CHICAGO, Aug. 18 (UPI) -- As the justices of the U.S. Supreme Court last summer prepared their opinions for the case of Lawrence, et al. vs. Texas, gay activists around the country rapidly readied their online response.
"We didn't know whether we would celebrate, protest, or celebrate and protest," said Robin Tyler, executive director of the Equality Campaign, a homosexual rights organization, at dontamend.com.
"So we had three sets of postings ready," he told United Press International. "The second it came out, we distributed our talking points by e-mail and online postings."
Based on Internet talking points, which touted a ruling on June 26, 2003, that struck down an anti-sodomy law, homosexual activists took to the streets, around the country, seemingly spontaneously.
"From Fairbanks, Alaska, to the East Coast of the United States, the coverage said that gay activists poured out into the streets," Tyler said. "No one in the media thought to ask how it was organized."
The Internet continues to transform grassroots politics, giving small, often home-office-based activists the ability to get their messages out, just like high-priced lobbyists and publicists on K Street in Washington, D.C., and on Madison Avenue in New York City.
Fax machines and calling trees of the past are now passé for these grassroots activists, as blogs, Web sites, and mass e-mailing of PDF files -- as well as mobile phones and text messages -- are the new communications technologies.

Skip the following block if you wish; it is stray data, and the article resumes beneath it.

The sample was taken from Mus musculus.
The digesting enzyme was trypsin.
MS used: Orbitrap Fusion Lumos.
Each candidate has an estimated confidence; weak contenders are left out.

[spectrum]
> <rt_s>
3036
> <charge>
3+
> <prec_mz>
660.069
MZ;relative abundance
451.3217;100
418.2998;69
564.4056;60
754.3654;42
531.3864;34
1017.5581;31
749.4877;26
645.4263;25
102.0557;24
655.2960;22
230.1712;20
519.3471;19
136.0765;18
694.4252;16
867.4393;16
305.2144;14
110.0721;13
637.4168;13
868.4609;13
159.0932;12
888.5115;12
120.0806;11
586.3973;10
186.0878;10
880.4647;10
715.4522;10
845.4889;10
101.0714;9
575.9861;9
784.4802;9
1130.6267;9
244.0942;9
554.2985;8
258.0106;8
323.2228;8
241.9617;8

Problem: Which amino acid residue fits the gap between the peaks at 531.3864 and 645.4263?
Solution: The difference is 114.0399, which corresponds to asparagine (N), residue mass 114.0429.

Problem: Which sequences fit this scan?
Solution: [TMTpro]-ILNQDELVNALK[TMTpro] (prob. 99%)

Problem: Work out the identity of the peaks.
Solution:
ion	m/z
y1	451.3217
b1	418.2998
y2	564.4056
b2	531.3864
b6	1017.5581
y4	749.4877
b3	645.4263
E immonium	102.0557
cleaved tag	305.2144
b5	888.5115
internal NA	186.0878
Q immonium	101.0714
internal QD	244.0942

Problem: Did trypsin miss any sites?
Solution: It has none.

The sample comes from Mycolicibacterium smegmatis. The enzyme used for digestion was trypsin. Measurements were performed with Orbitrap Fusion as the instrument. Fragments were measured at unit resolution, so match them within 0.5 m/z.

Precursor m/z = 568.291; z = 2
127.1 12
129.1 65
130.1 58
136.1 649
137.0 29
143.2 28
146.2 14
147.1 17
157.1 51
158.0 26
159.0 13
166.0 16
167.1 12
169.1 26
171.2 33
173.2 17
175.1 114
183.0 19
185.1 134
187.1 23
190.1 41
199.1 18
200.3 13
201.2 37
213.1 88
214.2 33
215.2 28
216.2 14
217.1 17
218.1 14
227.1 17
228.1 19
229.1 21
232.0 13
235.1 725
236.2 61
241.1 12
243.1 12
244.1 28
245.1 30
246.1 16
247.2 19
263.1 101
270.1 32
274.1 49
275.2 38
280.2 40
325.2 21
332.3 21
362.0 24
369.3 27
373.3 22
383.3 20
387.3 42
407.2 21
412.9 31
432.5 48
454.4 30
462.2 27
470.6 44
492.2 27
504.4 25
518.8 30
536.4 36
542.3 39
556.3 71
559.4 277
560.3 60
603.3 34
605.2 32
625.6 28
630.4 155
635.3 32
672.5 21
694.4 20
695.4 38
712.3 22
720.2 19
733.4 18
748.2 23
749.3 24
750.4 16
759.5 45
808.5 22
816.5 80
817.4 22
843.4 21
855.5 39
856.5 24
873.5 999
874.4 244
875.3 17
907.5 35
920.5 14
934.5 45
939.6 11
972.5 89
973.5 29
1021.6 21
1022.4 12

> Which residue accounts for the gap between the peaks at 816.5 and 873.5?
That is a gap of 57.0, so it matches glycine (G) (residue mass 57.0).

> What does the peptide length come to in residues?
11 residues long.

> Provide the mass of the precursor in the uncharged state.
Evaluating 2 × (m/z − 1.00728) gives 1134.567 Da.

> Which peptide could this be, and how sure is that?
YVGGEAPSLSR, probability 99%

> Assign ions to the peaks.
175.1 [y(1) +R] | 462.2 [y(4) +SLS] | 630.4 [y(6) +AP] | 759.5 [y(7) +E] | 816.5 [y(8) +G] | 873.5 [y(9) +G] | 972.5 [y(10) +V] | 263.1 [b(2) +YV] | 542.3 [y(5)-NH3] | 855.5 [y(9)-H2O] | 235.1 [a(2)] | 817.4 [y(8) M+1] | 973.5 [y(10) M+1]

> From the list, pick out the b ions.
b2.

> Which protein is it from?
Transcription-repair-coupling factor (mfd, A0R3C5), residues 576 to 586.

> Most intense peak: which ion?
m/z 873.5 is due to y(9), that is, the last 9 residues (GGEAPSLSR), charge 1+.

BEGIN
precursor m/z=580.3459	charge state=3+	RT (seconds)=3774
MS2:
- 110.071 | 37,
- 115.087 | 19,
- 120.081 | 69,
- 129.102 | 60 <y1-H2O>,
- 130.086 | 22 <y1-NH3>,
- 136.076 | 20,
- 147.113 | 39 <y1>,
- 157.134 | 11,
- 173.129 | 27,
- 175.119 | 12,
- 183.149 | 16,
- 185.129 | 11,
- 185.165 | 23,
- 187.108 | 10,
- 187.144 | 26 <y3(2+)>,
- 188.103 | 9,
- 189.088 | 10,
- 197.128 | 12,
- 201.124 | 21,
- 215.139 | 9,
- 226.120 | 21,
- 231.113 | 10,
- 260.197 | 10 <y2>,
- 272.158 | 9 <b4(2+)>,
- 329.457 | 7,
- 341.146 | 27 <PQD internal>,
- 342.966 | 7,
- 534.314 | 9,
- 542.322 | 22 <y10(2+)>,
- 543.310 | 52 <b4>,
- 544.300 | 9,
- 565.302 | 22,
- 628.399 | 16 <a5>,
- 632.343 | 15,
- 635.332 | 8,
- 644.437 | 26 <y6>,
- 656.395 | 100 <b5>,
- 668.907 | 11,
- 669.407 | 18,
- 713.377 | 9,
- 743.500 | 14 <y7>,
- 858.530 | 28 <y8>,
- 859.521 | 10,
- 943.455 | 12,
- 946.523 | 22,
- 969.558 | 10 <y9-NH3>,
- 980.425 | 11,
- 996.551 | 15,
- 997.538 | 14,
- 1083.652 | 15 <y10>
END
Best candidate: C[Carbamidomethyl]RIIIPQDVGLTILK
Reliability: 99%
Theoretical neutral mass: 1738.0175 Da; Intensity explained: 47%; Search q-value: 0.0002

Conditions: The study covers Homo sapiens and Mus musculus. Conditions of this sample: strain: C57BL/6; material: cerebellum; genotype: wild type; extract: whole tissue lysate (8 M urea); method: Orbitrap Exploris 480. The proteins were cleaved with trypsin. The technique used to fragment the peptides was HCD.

"The Web allows people who might be geographically or physically incapable of contributing to a movement to contribute their ideas, resources and support," said Andy Dehnart, a lecturer in communications studies and English at Stetson University in DeLand, Fla.
"The decentralization of the Web enables people to bypass more traditional methods of communication," he told UPI. "Pre-Internet, one person might have had a burning passion about a particular issue, but no way of finding others who agreed. Now, that person can connect online with others that he or she might not have known existed before."
The "Howard Dean for President" campaign, with its free-form bloggers -- or Web loggers -- and virtual chats at meetup.com, generated a lot of attention starting late last year, but it is the small, non-profit organizations that truly are benefiting from political exposure online.
"It used to be that if you couldn't get the Los Angeles Times to cover you, your protest would not even come together," Tyler said. "What good is the freedom to assemble if you can't get the message out? But the Internet is fantastic. It is giving small groups the freedom to organize, online and offline, and get the message out. But we're not the only ones doing it now. The right is as well."
Indeed, last fall, Matt Margolis, a recent college graduate who lives in suburban Boston, was miffed by the coverage the bloggers and online activists for Dean were generating in the national news media. So, he decided to launch his own grassroots effort -- a blog for President George W. Bush.
"Everyone thought blogs and the Internet were a liberal thing -- a liberal alternative to talk radio," Margolis told UPI. "I wanted to challenge that. We're a grassroots blog, dedicated to helping re-elect President Bush."